November Birthstone.    4th and 23rd Anniversary Gemstone.    Topaz is a fluorine aluminium silicate which can be found in yellow, yellow-brown, honey-yellow, flax, brown, green, blue, light blue, red, pink and clear.
The Topaz has a known history of at least 2000 years and is one of the gemstones which form the foundations of the twelve gates to the Holy City of the New Jerusalem.   It is unknown whether the name Topaz comes from Sanskrit or Greek, though the Greek name 'topazos' means 'green gemstone'.   The Egyptians said the Topaz was colored with the golden glow of the sun god.   Early discoveries from Brazil in rich reddish cognac colors to vivid pinks were used to grace the jewelry of the 18th and 19th century Russion Czarinas, earning the name of 'Imperial Topaz'.
Most commonly, the Topaz found is yellow, being the color which occurs most frequently in one of the major German gemstone rocks, the Schneckenstein (a Topaz-bearing rock said to resemble a snail) in Saxony.   In the 18th century, Topaz was mined  for a period exceeding 60 years.   Most of the crystals were hardly a centimeter in diameter.   However, crystals found in Siberia or Brazil were as large as your fist.   An enormous and magnificent Topaz from the Portuguese crown, the Braganza, was for a long time thought to be a Diamond.   It weighs approximately 1,680 ct.    Topaz is found in Brazil, Mexico, Sri Lanka, Africa and China.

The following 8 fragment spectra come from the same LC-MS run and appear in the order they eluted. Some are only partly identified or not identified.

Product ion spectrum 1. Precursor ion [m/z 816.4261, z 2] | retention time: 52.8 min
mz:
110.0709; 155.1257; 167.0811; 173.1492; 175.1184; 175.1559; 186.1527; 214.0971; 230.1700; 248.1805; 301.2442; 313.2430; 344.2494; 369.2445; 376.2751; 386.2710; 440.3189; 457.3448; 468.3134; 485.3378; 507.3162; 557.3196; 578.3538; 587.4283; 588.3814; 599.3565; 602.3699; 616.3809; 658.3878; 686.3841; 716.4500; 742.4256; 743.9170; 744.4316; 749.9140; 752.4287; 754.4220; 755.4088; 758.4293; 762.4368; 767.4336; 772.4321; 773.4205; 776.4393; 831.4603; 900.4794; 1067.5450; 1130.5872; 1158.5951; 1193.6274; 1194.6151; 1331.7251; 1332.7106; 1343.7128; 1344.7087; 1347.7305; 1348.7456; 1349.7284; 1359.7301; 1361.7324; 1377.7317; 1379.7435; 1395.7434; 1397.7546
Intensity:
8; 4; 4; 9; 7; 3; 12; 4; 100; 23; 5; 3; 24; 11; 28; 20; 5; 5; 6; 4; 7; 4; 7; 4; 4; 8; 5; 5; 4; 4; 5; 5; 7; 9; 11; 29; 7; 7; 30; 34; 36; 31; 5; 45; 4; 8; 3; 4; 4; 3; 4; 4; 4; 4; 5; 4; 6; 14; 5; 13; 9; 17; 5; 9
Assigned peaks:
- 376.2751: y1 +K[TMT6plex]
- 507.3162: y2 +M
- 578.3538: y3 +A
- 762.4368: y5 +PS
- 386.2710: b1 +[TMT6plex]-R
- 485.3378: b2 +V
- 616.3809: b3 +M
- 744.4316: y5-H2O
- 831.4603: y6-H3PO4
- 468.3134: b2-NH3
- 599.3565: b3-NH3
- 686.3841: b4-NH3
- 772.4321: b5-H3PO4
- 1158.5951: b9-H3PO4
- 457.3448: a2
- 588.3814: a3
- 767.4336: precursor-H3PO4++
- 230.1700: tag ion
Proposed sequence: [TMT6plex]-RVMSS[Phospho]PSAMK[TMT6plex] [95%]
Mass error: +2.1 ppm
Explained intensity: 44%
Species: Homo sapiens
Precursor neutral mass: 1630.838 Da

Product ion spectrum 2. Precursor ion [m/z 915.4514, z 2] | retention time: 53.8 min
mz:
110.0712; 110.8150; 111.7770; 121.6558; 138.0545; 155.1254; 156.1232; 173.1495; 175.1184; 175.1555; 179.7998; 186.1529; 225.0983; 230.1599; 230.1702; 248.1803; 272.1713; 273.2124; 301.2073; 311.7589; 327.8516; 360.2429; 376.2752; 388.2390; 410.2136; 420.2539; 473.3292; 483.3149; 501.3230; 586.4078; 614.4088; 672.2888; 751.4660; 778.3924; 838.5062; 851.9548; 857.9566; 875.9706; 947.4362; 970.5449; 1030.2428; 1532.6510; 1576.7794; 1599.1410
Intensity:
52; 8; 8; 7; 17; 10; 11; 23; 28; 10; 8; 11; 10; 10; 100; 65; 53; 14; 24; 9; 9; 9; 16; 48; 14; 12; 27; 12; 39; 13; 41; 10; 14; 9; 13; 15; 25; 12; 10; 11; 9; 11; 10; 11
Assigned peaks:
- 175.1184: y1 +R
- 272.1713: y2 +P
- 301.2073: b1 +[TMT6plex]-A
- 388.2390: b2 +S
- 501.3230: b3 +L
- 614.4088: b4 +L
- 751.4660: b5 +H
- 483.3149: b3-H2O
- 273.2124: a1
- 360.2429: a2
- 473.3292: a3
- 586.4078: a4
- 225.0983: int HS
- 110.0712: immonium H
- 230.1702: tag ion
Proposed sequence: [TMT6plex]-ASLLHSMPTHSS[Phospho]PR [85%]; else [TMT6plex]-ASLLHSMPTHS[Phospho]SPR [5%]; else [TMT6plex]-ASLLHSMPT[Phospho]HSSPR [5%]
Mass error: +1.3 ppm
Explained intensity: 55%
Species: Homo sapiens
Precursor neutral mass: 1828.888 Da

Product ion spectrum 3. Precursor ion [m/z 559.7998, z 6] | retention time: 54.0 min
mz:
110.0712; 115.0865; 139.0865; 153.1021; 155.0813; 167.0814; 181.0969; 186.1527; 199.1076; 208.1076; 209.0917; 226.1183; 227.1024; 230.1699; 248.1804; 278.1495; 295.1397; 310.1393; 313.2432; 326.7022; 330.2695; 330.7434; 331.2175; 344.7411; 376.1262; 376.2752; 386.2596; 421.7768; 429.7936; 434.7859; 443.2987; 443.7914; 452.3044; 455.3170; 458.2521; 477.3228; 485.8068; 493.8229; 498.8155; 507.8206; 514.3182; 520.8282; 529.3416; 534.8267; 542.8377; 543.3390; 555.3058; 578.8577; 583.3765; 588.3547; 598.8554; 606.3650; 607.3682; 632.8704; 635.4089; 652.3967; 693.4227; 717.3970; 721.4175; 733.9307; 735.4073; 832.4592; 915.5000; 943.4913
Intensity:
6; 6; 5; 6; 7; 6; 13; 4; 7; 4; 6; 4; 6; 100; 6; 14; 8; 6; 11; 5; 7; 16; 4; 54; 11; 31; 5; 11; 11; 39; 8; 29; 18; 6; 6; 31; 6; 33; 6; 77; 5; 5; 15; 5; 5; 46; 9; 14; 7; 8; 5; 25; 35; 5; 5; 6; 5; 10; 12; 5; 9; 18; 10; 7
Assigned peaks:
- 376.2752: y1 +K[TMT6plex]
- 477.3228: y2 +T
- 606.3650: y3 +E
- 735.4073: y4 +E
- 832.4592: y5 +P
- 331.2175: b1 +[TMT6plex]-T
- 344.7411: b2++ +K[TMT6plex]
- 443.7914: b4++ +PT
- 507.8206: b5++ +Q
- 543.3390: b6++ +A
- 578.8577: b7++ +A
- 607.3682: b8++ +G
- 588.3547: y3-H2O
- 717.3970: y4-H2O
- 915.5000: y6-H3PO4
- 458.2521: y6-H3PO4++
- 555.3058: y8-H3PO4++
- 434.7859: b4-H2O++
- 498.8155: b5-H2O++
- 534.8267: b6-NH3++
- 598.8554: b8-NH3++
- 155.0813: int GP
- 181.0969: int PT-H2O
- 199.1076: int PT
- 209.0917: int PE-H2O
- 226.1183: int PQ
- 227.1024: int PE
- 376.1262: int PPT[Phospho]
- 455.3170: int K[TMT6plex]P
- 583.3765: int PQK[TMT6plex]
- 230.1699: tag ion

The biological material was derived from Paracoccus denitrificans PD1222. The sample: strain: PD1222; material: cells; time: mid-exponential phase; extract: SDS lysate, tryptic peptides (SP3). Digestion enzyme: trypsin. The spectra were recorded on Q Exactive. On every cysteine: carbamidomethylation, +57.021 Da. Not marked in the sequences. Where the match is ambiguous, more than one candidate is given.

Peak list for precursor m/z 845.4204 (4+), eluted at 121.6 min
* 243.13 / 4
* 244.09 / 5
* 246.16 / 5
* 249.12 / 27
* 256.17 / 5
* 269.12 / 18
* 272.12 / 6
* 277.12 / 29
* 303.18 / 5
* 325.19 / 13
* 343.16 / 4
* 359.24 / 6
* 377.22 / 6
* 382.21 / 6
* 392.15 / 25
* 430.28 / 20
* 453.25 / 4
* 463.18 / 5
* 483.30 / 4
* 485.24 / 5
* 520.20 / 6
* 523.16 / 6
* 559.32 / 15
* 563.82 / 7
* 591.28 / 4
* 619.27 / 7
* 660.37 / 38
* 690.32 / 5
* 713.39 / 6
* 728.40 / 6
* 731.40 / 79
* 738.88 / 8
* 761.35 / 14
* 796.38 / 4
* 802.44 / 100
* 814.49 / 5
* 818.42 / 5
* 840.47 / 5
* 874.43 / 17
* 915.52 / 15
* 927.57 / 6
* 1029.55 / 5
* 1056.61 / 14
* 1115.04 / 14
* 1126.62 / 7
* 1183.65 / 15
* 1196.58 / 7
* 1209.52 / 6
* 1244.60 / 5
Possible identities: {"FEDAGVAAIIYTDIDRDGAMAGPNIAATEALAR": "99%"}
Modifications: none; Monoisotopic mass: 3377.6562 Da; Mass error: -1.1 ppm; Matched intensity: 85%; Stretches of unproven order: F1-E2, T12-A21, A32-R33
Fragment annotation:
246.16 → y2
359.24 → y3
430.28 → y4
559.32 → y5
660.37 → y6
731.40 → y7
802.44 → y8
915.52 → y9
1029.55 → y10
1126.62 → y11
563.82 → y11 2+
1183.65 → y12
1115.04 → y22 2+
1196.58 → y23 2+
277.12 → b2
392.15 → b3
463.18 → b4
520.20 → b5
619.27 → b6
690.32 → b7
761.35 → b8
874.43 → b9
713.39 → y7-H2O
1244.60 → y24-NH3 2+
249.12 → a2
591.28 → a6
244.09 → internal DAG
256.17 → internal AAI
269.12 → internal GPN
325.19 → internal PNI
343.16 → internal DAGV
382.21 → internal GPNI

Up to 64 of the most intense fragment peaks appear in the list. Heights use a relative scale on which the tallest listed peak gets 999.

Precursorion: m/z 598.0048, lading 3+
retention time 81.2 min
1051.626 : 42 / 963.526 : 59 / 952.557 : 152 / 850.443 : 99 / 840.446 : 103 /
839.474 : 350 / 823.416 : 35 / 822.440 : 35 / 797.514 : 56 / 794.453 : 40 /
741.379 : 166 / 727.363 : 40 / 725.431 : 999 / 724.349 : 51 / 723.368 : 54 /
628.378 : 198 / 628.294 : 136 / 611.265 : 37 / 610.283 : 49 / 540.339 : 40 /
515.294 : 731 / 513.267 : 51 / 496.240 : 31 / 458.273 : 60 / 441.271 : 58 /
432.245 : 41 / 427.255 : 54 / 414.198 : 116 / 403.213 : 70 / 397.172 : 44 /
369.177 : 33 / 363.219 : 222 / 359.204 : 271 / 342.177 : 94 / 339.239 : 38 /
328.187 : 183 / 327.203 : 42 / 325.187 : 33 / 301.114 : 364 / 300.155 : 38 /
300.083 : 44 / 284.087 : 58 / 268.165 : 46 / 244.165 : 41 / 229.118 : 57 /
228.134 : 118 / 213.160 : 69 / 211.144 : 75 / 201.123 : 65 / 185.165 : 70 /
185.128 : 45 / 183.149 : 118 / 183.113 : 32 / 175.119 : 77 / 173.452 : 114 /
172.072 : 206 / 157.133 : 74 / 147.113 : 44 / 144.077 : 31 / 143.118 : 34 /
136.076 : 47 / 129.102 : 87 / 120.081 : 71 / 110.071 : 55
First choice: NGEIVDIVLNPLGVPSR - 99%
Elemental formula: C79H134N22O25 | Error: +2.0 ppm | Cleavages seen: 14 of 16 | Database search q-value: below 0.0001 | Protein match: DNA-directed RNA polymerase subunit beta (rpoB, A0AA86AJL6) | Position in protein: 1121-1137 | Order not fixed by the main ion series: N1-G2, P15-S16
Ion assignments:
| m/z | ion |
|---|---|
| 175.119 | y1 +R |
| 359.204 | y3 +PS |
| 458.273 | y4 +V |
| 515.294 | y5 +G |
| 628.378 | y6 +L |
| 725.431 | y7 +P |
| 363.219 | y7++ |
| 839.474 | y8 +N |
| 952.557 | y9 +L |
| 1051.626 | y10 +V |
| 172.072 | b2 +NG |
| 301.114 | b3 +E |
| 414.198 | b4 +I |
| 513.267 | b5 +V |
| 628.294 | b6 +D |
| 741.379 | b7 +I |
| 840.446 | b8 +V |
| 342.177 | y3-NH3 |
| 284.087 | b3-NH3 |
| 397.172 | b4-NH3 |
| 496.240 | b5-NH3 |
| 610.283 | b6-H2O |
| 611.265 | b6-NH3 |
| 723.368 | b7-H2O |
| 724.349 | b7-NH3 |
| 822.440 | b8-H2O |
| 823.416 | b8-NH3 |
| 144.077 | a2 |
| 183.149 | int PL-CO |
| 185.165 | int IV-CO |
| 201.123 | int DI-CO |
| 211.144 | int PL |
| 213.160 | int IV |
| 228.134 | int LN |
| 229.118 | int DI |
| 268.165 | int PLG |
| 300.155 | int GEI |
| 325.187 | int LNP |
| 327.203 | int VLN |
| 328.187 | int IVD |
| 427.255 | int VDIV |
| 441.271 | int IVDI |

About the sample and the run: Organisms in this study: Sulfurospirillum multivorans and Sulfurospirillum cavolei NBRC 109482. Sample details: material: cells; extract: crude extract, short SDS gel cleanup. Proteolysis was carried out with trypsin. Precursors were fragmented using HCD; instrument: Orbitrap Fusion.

Blue Topaz is most commonly due to a stable enhancement process which turns colorless Topaz blue.   After the raw Topaz is extracted from the gound and cut, it is irradiated to brown and then heat-treated to sky blue.   This enhancement process is permanent.    Another treatment process called 'vapor deposition' is only a coating and can be scratched or abraded.  
Upon its discovery, the more reasonably priced Citrine took over in popularity and became known as the Gold Topaz.    Since that time, the Topaz has been a rather exotic figure in the jewelry trade.  However, Topaz is not a Quartz, like the Citrine.
Topaz is a very hard gemstone, reading an 8 on the Mohs Scale.    However, it can be split with a single sharp blow, a trait shared with the Diamond.
GB Jewelers, Inc.
Under the Clock Tower
675 SE Marlin Avenue, Suite 1  /  PO Box 999
Warrenton, OR 97146

Latitude:  46.159033 / Longitude: -123.9055280
Store Hours: 10:00 a.m. - 6:00 p.m.
Monday - Saturday
We are closed on Christmas Day and on New Years Day every year.
Copyright 1974